Last year wailing in despair over ‘just being brutal at running’ – I accepted the advice of amazing Irish Ultra Runner John O’Regan and joined Le Chéile AC in Leixlip, to learn to run properly. I’d already been told my knees were too weak to run, but to my regret, I just wasn’t content to leave it at that! Many times I wished I had, as I moaned and grumbled my way down to the track during the dark months of late winter and early spring, until finally the complaining eased up, and the pace picked up, and I finally realised I could kick a sprint at the end of a 5k with a grin on my face. I was dangerously close to reaching that holy grail of ‘enjoying a run’.
In fairness, I didn’t slack off, but other challenges got in the way. I needed to pick up my kayaking skills for the Liffey Descent challenge that I was doing with Kayak champ Kipper Magure for the LauraLynn childrens’ hospice, and I needed to learn how to use a roadbike, after signing up for the KAR13 Killarney Adventure Race. I had a great year, but the running just got put on the back burner – until the dark evenings started creeping in again, and the urge to hit the road returned from some dark recess of my mind….
Enter ParkRun. This is an absolute gem of an idea. Parkrun is a non-profit organisation which sees volunteers running 5k’s in parks all over the world, including here in Dublin, at 0930 on a Saturday morning. You register once and get a barcode, which you can then produce to run at any of the parkruns at any of the parks, at any of the venues in Europe or the US. You get a time too…. it’s free and it’s all great fun, with mixed levels; experts and novices and a welcome for all. I registered a while ago, but yesterday was the first day I had the courage to show my face. I turned up at Grifeen Valley Parkrun and set off, crawling home a tragic 44 minutes later which is the slowest I’ve been all year – but the encouragement and enthusiasm was brilliant, and as one of my mates pointed out – I couldn’t have even finished it at a walk a couple of years ago.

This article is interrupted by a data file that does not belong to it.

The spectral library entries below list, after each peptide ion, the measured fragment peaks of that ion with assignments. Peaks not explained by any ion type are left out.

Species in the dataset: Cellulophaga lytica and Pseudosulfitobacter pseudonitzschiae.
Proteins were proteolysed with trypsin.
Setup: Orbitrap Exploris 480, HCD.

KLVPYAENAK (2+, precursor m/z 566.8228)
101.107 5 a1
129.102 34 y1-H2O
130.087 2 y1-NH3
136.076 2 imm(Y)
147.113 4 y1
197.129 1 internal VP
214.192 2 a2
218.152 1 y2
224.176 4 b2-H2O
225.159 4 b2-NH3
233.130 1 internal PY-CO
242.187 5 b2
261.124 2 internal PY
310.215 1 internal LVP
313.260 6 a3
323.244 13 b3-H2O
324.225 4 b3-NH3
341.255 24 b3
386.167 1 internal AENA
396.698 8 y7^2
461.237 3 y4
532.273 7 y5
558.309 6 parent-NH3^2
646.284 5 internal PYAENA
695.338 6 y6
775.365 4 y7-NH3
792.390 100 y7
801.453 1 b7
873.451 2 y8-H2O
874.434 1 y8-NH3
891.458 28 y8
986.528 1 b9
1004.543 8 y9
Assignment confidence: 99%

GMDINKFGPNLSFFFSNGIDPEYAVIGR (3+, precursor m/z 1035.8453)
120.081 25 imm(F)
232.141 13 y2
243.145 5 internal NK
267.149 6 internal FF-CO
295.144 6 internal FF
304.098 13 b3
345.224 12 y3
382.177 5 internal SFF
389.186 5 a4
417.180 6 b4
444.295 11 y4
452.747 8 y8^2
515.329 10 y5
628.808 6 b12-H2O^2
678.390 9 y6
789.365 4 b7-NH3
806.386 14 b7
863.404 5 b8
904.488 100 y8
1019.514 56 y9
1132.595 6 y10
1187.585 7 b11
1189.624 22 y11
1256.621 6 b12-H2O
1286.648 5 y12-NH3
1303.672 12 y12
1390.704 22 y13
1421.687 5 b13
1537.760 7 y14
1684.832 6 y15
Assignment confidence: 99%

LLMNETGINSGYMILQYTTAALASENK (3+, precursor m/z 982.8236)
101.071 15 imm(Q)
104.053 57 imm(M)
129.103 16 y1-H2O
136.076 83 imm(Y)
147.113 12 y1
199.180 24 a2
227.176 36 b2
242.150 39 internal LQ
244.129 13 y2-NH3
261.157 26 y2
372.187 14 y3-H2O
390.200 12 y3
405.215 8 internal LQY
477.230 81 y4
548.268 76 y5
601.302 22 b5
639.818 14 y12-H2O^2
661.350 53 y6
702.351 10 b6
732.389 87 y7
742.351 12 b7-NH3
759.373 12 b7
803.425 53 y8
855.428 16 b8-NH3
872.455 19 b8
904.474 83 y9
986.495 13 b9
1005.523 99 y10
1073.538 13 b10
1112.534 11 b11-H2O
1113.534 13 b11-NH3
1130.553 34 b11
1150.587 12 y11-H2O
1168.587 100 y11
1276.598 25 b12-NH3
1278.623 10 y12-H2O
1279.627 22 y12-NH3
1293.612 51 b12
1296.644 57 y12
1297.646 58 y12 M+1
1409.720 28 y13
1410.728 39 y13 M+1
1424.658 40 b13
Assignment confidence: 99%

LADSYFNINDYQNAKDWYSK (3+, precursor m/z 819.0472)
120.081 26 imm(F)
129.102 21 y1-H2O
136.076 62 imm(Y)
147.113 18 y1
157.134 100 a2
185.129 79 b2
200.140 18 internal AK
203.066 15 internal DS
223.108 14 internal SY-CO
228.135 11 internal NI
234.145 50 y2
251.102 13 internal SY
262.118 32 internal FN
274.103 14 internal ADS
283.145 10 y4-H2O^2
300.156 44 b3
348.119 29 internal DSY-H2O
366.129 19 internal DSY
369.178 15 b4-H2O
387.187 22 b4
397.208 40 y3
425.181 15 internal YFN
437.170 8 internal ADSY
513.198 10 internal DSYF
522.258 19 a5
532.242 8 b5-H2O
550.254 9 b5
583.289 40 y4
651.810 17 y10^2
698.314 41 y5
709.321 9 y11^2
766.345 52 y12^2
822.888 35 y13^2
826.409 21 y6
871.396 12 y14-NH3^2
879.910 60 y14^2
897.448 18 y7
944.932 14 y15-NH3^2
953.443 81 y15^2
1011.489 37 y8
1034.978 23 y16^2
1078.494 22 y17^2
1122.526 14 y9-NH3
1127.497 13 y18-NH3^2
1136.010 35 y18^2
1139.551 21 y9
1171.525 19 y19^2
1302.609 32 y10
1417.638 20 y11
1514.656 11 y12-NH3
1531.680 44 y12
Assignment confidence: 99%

The incredibly patient John O’Regan turned up on my last lap with some coaching tips. The man’s patience is astounding. I’m slightly embarrassed but enormously grateful that talented people like John can still make time to show me the ropes AGAIN.
Ok as everyone keeps telling me, you haven’t failed if you’re still trying. You know, I said that to someone about 2 years ago, and the expression keeps following me around since then.
I suppose there’s no excuse now – I’ll simply have to go ahead with the Run In The Dark for Mark now on November 13th… and I guess that means I’ll be showing my face at Le Chéile for training on Wednesday night 🙂
*Thanks for the wonderful welcome at Griffeen Valley Parkrun on Saturday – and thanks for the coffee! Check them out on Facebook: https://www.facebook.com/griffeenvalleyparkrun?hc_location=timeline
Oh my gosh – what have I done?
In 12 hours’ time I jump off O’Connell Bridge and into the Liffey! I’ve taken the leap from higher heights from that, but usually I’m attached to a rope. My poor head for heights is kicking my butt already over this one, and I haven’t even reached the bridge. For some reason the idea of stepping off into emptiness is freaking me out. Aggghhhhh….. it’s for Cystic Fibrosis though – so at least the fact that it’s such a good cause, should help stop me from running away.